Molecular basis of cell recognition during fertilization in higher plants. Academic Article uri icon

abstract

  • The molecular basis of recognition between plant cells is incompletely understood. Some principles established for recognition between animal cells may well apply to plant cell recognition, although, in contrast to animal cells, plant cells are encased by cell walls that play an active role in plant cell-cell recognition. The interaction that controls fertilization in flowering plants involves recognition between pollen or pollen tubes and the female sexual tissues. In many flowering plant families, self-incompatibility (S) genes operate to prevent inbreeding. In plants that have gametophytically controlled self-incompatibility, recognition of common S alleles in pollen tube and style results in arrest of pollen tube growth within the style. Self-incompatibility therefore provides a model cell-cell recognition system that is genetically defined. We have taken two approaches to defining cell recognition involved in gametophytic self-incompatibility in Nicotianas alata. Firstly, we have established the major features of the pollen tube wall and the matrix of the style transmitting tissue that are in contact with the growing pollen tube. Secondly, we have established the nature of style glycoproteins that are associated with the S genotype and have initiated a program to clone the genes coding for the protein component of these glycoproteins. Analyses of the pollen tube are consistent with the major polymers being a (1----3)-beta-D-glucan (callose) and a (1----5)-alpha-L-arabinan. The pollen tube has two distinct layers: gold immunocytochemistry using a monoclonal antibody directed to terminal alpha-L-arabinosyl residues shows the binding is confined to the outer layers. The major component of the extracellular matrix of the style transmitting tissue is a family of proteoglycans, the arabinogalactan-proteins. A major glycoprotein that segregates with the S2 allele is present in extracts of mature styles. This component has a high pI (greater than 9.5) and an apparent molecular weight of 32 X 10(3). It is not present in extracts of immature styles of N. alata genotypes bearing the S2 allele, or in extracts from other organs of N. alata or styles of other members of the Solanaceae. The isolated glycoprotein is an effective inhibitor of in vitro pollen tube growth. This evidence suggests that the S2-associated glycoprotein is either the product of the S2 allele, or a gene closely associated with the S gene. We have prepared a cDNA library from styles of one genotype and are screening this library with mRNA from mature and immature styles.(ABSTRACT TRUNCATED AT 400 WORDS)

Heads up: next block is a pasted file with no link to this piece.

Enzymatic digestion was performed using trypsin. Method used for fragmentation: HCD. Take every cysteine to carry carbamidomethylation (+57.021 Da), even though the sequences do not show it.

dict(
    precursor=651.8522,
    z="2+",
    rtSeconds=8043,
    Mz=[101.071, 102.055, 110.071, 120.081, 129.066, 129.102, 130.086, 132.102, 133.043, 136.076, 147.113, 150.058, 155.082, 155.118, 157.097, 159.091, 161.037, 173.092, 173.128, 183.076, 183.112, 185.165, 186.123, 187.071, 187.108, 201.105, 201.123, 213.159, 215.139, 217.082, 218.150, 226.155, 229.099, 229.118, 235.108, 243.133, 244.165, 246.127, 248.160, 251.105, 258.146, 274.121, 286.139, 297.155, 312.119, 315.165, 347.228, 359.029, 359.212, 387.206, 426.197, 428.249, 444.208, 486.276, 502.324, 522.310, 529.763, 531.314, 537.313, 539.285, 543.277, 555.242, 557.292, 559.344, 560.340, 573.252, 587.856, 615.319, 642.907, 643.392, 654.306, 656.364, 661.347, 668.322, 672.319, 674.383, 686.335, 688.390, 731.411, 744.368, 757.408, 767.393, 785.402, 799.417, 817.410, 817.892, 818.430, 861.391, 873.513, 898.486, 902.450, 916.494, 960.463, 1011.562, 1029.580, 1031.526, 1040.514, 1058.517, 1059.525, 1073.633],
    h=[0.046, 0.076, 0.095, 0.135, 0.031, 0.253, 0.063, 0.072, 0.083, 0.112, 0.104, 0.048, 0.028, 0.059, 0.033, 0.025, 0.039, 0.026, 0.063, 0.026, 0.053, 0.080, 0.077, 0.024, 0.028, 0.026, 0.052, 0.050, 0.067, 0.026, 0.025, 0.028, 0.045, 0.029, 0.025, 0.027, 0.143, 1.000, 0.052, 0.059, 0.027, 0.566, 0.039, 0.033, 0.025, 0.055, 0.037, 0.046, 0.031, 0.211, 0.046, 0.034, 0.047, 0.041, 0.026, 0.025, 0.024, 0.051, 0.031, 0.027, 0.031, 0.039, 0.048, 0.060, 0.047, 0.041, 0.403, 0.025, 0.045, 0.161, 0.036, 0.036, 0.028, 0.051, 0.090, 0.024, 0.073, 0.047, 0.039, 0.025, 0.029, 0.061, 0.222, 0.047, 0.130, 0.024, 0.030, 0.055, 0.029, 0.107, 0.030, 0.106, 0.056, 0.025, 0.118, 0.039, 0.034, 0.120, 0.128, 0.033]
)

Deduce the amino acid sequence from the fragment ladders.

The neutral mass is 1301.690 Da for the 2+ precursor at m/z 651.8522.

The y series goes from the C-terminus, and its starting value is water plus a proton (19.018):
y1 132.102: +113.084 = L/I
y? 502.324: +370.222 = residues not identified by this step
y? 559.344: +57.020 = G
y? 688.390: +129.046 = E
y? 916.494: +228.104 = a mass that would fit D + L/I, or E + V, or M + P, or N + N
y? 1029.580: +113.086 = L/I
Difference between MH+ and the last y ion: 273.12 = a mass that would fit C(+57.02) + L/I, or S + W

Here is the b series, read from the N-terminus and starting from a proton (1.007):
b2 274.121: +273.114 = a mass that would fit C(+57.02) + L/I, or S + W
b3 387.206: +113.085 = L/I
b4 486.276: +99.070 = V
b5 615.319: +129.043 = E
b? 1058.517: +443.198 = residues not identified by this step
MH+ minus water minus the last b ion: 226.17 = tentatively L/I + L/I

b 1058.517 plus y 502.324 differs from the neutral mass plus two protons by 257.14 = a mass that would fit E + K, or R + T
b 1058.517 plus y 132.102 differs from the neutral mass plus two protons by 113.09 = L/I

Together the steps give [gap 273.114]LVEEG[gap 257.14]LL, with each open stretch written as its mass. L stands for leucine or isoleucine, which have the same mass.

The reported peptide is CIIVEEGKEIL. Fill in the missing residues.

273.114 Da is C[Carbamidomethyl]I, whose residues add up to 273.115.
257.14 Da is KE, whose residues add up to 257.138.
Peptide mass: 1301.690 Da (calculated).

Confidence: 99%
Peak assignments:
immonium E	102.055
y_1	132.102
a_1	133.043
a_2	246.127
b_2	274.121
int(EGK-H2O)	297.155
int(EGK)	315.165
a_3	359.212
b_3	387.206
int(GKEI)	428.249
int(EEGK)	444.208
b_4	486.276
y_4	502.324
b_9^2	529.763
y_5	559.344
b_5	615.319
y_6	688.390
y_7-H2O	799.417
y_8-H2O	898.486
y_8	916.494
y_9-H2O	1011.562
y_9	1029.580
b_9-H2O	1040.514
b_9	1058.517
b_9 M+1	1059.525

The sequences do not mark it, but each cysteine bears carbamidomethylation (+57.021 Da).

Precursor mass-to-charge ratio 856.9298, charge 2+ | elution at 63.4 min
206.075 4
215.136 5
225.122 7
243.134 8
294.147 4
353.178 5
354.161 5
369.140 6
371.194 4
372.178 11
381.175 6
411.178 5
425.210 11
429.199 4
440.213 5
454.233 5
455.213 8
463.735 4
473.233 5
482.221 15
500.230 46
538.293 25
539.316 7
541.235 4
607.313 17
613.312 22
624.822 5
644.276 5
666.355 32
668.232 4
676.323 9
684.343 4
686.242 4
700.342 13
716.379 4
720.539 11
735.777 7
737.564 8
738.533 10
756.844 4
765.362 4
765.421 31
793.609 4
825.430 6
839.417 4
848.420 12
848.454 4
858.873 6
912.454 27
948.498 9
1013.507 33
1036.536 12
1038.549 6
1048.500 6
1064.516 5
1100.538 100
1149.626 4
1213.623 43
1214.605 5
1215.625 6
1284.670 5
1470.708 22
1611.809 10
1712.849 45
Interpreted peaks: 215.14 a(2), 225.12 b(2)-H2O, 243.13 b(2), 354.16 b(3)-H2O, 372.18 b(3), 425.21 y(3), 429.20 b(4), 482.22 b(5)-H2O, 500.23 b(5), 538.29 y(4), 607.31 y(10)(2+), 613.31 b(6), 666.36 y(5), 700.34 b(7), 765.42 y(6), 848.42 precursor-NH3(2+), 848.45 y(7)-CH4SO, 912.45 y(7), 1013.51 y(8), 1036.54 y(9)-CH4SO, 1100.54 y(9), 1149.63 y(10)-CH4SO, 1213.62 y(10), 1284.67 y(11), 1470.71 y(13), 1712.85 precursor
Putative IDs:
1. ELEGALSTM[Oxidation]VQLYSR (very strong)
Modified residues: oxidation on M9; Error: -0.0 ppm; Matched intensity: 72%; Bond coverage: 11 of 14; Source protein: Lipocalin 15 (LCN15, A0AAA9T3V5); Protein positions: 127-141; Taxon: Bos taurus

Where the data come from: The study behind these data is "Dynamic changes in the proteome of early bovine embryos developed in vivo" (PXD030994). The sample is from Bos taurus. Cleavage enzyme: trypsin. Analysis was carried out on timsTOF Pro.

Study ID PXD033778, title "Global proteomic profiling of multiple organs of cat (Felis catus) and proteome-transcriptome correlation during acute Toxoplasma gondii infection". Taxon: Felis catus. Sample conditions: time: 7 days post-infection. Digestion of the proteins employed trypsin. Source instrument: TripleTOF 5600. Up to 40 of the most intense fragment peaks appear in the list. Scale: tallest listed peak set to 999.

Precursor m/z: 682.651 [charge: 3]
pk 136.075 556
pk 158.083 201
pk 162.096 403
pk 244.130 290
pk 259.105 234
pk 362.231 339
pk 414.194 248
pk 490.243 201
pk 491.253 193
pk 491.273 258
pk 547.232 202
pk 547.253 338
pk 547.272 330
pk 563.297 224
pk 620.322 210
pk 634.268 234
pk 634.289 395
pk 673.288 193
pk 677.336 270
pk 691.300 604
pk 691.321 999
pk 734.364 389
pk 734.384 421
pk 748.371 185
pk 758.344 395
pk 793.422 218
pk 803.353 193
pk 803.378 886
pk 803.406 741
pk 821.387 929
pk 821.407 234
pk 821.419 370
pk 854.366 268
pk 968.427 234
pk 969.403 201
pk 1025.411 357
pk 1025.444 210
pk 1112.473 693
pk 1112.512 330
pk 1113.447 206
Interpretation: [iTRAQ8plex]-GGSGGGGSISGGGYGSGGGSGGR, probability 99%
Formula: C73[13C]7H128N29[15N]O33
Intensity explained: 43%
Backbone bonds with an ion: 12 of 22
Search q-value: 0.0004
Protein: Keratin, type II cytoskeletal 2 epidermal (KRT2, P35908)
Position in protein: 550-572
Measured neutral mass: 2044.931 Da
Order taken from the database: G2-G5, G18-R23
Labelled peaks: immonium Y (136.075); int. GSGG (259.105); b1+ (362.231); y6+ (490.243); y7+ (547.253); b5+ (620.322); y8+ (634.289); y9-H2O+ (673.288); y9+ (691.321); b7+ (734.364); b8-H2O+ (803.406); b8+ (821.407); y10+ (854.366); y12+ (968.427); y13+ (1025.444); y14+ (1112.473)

publication date

  • December 1, 1985